The link between the West African Ebola outbreak and health systems in Guinea, Liberia and Sierra Leone
An adequate and efficient health workforce is of the utmost importance to a strong health care system and ensures a quick response to outbreaks.
The Ebola outbreak of Guinea 2013 had spread to Liberia and Sierra Leone in 2014. Observations of the pre-existing health systems of these three countries reveal correspondence in underdeveloped infrastructure and response preparations to the subsequent outbreaks. Therefore, the World Health Organisation (WHO) declared a public health emergency of international concern on August 8, 2014.
The ‘WHO health system building blocks’ were used to evaluate the performance of health systems in tackling the Ebola outbreak amongst the three countries. According to the WHO, adequate service delivery results from a collective success of the building blocks- health workforce, health financing, information and research, medical products and technologies, leadership and governance, service delivery.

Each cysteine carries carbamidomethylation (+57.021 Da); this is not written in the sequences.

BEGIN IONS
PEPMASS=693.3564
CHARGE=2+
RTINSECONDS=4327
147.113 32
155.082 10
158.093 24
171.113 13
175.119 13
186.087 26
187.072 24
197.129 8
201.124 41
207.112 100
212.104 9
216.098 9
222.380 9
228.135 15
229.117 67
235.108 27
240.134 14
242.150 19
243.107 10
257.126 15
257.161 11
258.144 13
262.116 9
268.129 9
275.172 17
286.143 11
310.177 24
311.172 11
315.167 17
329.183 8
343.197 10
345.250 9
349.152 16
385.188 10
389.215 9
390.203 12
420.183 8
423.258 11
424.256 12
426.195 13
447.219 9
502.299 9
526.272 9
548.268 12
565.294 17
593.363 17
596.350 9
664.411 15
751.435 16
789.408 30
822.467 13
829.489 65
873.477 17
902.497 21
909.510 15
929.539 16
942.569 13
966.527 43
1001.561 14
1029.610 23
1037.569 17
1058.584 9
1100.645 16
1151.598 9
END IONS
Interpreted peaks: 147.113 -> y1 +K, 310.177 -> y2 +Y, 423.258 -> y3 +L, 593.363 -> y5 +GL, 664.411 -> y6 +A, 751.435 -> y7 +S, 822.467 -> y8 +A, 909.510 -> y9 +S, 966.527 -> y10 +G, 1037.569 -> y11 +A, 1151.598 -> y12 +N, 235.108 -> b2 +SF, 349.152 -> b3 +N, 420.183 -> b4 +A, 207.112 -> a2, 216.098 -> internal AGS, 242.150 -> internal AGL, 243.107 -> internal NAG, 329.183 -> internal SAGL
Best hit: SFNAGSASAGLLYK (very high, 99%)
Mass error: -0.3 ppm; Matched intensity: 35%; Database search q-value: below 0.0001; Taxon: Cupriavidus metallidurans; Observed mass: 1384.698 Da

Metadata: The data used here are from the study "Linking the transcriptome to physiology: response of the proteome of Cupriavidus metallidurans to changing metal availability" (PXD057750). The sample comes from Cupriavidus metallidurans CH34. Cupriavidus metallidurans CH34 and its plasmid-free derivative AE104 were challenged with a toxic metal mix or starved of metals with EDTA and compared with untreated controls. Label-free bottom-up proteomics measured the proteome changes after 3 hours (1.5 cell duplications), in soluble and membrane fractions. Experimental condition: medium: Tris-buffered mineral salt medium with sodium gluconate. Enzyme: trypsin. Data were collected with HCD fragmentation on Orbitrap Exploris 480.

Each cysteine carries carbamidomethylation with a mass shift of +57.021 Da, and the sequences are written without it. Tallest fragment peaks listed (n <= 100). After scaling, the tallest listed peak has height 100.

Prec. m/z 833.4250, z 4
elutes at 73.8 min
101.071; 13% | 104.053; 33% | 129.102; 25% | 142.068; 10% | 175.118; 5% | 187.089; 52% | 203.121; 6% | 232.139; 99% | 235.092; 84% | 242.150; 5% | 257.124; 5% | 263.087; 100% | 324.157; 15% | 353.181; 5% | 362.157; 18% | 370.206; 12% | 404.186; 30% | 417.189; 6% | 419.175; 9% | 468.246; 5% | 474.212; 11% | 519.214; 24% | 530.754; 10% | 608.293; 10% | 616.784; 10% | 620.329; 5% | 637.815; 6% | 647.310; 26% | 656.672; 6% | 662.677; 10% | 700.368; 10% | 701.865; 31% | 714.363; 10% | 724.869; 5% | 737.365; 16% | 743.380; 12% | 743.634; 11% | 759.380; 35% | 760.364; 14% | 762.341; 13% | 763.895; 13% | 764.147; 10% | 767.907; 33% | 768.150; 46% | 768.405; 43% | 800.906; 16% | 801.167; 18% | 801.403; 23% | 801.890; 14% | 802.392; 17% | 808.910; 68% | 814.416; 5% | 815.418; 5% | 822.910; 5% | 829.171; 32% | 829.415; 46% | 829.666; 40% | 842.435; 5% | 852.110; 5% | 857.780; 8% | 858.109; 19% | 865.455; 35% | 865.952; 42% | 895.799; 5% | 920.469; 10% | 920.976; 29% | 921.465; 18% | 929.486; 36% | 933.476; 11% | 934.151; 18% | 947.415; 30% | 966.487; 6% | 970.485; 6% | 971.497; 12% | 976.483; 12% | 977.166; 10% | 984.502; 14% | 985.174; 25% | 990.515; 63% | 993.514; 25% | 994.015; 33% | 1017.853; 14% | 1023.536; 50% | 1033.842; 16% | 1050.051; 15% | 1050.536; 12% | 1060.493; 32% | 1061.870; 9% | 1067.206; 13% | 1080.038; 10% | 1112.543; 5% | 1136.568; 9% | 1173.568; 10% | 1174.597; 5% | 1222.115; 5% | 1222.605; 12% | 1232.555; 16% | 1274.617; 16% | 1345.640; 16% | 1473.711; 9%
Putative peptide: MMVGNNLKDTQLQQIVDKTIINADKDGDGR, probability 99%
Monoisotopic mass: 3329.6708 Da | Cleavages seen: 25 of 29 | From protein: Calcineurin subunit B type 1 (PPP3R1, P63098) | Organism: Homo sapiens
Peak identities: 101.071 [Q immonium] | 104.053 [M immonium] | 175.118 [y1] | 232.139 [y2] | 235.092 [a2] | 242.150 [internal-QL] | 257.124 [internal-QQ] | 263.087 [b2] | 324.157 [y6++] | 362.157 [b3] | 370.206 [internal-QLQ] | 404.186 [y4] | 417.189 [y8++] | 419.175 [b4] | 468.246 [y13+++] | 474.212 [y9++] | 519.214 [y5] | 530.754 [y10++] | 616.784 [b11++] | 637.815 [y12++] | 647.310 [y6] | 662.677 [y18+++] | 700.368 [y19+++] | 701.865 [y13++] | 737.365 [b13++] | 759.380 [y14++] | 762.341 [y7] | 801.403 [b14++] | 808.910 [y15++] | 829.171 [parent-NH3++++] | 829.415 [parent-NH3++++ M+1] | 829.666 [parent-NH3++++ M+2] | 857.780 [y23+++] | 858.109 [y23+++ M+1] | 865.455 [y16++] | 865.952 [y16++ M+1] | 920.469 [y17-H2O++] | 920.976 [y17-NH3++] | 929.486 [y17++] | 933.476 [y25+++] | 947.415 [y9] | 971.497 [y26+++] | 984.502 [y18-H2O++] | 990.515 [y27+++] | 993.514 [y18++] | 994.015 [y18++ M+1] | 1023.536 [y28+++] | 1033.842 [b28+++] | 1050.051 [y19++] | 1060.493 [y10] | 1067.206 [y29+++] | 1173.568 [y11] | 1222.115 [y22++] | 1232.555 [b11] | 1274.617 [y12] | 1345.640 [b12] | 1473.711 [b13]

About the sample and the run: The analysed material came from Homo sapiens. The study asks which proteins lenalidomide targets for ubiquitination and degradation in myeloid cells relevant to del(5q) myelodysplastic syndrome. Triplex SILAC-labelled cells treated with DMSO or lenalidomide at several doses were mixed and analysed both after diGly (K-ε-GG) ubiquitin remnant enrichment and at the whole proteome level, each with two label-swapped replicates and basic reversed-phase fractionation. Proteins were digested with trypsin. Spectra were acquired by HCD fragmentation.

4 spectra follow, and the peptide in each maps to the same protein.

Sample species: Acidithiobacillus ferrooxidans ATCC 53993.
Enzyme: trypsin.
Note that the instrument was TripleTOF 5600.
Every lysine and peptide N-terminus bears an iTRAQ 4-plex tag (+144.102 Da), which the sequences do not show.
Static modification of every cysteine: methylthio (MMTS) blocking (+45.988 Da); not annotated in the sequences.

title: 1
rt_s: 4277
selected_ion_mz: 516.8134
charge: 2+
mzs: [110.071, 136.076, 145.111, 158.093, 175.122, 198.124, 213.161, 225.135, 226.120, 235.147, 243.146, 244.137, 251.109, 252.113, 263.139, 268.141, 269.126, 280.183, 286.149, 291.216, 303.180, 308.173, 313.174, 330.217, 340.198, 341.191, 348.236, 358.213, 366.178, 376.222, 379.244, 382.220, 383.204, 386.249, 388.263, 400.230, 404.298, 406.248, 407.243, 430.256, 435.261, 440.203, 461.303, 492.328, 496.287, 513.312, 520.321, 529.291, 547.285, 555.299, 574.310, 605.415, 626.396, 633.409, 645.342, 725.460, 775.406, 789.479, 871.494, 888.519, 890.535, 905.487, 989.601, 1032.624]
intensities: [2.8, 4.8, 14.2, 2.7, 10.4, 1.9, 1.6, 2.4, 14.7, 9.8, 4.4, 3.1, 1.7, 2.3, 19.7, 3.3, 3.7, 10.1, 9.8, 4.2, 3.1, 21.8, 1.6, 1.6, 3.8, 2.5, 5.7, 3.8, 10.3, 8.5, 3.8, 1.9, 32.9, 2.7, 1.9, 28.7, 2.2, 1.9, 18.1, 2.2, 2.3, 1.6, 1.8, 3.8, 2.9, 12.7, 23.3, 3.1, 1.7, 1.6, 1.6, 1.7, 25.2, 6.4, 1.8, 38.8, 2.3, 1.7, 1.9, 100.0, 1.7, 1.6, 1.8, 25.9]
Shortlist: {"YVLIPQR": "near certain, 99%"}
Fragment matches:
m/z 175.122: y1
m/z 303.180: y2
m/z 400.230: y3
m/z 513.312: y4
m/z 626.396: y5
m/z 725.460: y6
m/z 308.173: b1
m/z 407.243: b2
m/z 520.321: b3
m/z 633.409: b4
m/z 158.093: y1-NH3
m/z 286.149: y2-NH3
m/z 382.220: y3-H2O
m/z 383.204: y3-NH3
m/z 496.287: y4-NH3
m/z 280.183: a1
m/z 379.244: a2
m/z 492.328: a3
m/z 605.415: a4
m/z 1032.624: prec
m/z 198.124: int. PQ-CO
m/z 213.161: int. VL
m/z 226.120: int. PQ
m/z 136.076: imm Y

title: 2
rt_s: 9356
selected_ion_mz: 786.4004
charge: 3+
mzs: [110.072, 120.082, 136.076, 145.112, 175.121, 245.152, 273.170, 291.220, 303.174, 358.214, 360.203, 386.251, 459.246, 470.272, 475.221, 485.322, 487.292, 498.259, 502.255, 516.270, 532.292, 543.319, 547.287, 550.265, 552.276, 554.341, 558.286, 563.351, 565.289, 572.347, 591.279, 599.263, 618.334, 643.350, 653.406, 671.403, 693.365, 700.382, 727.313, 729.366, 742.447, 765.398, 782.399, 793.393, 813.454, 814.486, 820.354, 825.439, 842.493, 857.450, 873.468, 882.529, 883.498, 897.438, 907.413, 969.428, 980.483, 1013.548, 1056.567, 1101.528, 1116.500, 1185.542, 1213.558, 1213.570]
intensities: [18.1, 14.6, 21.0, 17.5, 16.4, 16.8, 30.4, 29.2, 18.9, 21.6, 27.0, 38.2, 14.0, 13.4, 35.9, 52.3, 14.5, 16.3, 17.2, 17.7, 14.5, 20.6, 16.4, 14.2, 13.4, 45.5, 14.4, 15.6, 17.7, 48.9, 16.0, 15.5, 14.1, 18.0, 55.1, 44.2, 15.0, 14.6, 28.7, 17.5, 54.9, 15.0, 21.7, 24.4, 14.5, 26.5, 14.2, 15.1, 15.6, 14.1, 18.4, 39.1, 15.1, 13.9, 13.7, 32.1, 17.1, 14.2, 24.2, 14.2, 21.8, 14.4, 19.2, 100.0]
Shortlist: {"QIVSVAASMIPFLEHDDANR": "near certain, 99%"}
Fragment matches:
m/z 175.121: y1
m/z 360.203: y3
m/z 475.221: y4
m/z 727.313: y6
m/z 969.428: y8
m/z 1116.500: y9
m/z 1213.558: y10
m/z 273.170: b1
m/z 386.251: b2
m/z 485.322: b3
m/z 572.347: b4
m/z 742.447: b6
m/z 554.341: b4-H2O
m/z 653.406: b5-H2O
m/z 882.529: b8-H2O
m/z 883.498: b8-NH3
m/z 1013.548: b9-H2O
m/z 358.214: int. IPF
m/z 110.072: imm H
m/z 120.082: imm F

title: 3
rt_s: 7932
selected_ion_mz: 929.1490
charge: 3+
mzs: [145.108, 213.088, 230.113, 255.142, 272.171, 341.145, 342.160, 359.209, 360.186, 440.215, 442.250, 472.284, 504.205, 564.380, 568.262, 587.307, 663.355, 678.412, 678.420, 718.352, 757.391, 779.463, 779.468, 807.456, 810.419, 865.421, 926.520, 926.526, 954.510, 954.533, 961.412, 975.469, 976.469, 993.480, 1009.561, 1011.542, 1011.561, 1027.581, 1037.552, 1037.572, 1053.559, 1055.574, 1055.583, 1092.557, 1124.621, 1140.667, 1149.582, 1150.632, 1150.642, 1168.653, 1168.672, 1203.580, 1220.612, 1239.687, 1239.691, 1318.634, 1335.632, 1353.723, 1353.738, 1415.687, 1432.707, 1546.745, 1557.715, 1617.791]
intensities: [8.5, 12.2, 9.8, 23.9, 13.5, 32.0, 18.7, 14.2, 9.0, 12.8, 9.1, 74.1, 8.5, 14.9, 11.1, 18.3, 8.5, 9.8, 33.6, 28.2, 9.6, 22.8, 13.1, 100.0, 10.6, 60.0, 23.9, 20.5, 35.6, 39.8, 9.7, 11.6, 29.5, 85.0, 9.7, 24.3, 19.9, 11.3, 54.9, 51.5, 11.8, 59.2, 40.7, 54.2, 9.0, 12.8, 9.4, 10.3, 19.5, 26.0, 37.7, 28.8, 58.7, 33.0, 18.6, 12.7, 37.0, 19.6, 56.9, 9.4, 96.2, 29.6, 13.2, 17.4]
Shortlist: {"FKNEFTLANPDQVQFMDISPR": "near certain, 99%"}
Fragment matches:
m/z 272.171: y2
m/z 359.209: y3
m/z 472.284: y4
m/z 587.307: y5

Lack of healthcare professionals was a common theme found in all three Ebola outbreaks and was associated with the lack of resources/funding from the government or from recent civil wars. Not only were the skilled workforce deprived, but with the existing medical products and technologies the outbreaks were uncontrollable. The undesirable outcomes of high mortality rates and incidents have led the governments to realize the deficiency in current practice and the importance of surveillance and research for effectual healthcare managements.